An aside: Firefox is produced by a non-profit, which has some Christians involved, some of which I hope to meet someday.  One of them heads their Auckland office.  Mozilla are not out to track your every move online so they can better target advertisements at you — at the root, online advertising is about making money out of distracting you — and that’s how Google makes its money, that’s how Facebook makes its money.  This can only make my problem worse.  It’s telling that the smartphone version of Google’s Chrome browser doesn’t let you install add-ons on your phone, so you can’t install ad-blocking or distraction-blocking add-ons.  Surprise!  Global megacorps do not have your best interests at heart!

This is part of the reason I’m trying to wean myself off the cloud: those wonderful free services I use are at root paid for by selling my attention to the highest bidder. And the ones that cost money tend to be outside my budget.

So: this is an ongoing battle for me.  I’d appreciate prayer.  And do point out what I’m doing if you see me staring at my phone for more than a minute.  It’s so easy to pull the thing out, meaning to look at the weather forecast, and realise ten minutes later that you’ve been sucked into the world of the little screen and you still don’t know if it’s going to rain today.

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A new chapter

For many years of my life I saw my identity as, to put it bluntly, a computer nerd.  See, for instance, most of the old posts on this blog.

When I went to university, I studied computer science.  I was at it long enough to leave with a Masters degree.  Ask me some time about ownership in dynamic object-oriented programming languages.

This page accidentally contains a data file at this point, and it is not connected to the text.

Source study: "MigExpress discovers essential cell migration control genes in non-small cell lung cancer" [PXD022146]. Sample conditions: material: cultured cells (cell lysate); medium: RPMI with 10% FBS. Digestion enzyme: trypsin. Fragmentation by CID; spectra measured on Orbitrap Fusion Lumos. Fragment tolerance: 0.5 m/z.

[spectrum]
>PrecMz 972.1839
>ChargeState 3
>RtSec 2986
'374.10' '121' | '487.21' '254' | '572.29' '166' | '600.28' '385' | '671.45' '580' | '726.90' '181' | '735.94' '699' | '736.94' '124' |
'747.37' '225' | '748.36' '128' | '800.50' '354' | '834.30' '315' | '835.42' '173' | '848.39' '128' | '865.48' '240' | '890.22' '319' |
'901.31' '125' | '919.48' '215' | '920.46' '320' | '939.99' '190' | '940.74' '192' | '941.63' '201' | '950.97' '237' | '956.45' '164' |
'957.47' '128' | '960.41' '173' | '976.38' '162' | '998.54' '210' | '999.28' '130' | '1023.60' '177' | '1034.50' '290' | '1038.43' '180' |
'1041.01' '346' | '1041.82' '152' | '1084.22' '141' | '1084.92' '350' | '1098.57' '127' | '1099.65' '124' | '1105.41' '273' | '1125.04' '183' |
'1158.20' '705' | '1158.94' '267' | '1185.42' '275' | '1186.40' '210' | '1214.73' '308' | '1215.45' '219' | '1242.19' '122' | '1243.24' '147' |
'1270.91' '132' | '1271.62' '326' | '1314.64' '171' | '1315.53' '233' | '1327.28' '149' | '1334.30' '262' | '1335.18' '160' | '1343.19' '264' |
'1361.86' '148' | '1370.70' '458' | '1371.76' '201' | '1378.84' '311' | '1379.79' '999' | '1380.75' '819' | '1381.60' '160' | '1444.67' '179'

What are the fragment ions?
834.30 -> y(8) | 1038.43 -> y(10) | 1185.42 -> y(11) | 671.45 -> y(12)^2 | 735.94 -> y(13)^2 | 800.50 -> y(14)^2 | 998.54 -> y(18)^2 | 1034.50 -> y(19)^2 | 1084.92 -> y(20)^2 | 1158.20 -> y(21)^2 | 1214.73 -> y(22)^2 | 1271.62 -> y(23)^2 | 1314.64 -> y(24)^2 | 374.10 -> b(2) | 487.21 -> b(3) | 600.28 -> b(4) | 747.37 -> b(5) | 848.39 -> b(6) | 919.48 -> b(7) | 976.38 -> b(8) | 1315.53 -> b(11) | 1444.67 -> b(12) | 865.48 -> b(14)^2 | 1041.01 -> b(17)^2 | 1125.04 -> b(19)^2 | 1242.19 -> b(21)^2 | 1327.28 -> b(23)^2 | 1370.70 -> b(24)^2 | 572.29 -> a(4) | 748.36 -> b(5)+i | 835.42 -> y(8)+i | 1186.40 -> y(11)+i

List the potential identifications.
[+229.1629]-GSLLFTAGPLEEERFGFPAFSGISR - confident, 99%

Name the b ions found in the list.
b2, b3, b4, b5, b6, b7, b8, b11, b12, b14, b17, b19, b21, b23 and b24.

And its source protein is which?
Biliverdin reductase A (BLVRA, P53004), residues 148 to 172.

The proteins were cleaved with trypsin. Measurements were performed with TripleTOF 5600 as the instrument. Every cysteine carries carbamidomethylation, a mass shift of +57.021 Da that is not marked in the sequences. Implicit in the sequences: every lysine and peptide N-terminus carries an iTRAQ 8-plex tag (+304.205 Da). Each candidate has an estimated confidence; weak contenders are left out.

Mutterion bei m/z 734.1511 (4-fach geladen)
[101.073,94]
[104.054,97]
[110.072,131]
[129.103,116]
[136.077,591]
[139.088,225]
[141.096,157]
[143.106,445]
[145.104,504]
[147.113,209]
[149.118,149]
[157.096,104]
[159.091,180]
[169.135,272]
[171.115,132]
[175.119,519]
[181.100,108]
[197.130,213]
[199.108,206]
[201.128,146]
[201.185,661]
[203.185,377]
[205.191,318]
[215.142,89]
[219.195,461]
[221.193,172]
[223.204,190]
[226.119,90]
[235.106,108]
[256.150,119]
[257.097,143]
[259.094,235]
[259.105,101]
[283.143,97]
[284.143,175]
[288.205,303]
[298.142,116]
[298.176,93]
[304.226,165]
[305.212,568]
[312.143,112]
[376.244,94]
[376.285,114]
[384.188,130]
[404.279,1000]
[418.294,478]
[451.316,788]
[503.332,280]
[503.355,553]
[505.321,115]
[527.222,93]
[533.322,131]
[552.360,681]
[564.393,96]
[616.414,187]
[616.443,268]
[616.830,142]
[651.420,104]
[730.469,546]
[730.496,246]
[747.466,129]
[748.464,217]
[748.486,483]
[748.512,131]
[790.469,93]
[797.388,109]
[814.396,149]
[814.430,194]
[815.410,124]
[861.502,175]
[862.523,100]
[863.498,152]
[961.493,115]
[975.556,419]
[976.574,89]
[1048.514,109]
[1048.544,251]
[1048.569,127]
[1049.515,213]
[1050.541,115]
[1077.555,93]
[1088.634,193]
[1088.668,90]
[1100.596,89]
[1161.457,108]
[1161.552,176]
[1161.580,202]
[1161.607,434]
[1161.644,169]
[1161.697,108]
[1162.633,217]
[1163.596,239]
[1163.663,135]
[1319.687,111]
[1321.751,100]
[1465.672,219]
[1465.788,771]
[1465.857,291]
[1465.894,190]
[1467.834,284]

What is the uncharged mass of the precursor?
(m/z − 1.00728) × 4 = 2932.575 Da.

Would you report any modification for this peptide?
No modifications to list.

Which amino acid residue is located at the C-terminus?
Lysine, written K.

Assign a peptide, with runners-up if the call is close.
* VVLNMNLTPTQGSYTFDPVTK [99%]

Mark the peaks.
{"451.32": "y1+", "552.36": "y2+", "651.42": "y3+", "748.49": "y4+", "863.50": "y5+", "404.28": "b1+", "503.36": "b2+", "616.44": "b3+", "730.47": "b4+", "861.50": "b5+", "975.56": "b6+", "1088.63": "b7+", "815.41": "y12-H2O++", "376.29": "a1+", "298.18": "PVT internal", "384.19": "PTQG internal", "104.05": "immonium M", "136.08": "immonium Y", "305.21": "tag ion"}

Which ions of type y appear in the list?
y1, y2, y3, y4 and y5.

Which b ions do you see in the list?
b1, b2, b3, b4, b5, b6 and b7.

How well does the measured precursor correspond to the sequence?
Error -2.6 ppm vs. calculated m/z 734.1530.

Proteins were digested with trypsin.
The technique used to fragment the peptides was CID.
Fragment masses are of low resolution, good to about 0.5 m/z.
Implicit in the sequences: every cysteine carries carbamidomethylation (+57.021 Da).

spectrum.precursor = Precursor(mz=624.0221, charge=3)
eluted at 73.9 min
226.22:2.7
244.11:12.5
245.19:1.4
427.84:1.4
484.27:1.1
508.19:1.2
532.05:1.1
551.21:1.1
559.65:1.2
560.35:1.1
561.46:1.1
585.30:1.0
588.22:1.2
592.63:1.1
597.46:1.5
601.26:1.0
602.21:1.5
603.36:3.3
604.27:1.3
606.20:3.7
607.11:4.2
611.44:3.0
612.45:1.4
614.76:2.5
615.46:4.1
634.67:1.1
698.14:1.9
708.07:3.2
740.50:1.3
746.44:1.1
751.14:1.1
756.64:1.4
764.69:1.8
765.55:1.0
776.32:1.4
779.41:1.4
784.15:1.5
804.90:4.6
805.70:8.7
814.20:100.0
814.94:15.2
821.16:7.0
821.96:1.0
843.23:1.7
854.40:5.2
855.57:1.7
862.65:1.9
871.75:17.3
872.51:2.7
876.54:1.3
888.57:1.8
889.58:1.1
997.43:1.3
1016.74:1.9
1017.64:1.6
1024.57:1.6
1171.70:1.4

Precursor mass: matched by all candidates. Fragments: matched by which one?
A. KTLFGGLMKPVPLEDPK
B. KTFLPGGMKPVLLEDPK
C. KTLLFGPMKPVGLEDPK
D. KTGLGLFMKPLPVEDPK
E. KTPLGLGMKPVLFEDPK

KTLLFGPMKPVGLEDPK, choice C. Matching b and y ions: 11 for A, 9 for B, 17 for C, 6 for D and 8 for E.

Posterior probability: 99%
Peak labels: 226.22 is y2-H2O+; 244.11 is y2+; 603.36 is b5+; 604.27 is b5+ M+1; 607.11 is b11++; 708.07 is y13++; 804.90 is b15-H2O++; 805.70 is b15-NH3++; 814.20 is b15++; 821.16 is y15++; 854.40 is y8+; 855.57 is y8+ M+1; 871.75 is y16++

Then I went out to work in industry.  I did horrible things to cellphones, built build pipelines, and worked on a secure document management system.  I’m very, very, very good at this stuff.

But I’ve chucked it all in for Jesus.

In the middle of the “being a nerd” story three big things happened.

I rediscovered my faith.  I’d always gone to church and believed in God but hadn’t thought about how this affected what I did with my life.  I started reading books.  I joined a community mission group and would help run an after school programme for kids in the council flats.  I went on a mission trip to the Philippines.

I met my now-wife Angela (at church!) and eventually realised that of course I was going to marry her and merely (ha) had to work up the courage to do it.  Since then we’ve moved towns and had two children.  Angela is very smart and studied all sorts of actually useful stuff at university, like criminology and psychology, not just nerd stuff like me.

Not too long after getting married, I received the call (from God!) to become a minister.  I’ve done a theology degree, part-time, and finished that in 2017.


So we got our belongings loaded in a container, hopped on the ferry, and headed to the mainland.


I’m now the ministry intern, sole charge, at Point Presbyterian in Pleasant Point (pop 1,300) in rural South Canterbury.

I’ve got the next two years to work out what that means.  There’s lots of work to be done.  Leading worship, preaching, visiting, organising.  But there’s something more.

I look out my window and see people who need God in their lives.  And a community that needs the salt and light of Christians, the healing touch of Jesus, and a solid, thriving local church.

This is a part of the world that still knows how to do community.  They’ll all come out for working bees on the steam rail museum.  The local towns still have proper A&P shows.

But the town has 1,300 people.  I’d hazard a guess that no more than 5% go to church in Point, some make the trek into Timaru, and of course most won’t go to church at all.

So what’s missing?  What are we doing wrong?  Are we so caught up in doing “church” together that we’ve let our gaze drift downwards and forgotten that an open door is only half the story?


Time for a lot more prayer, and a lot more listening.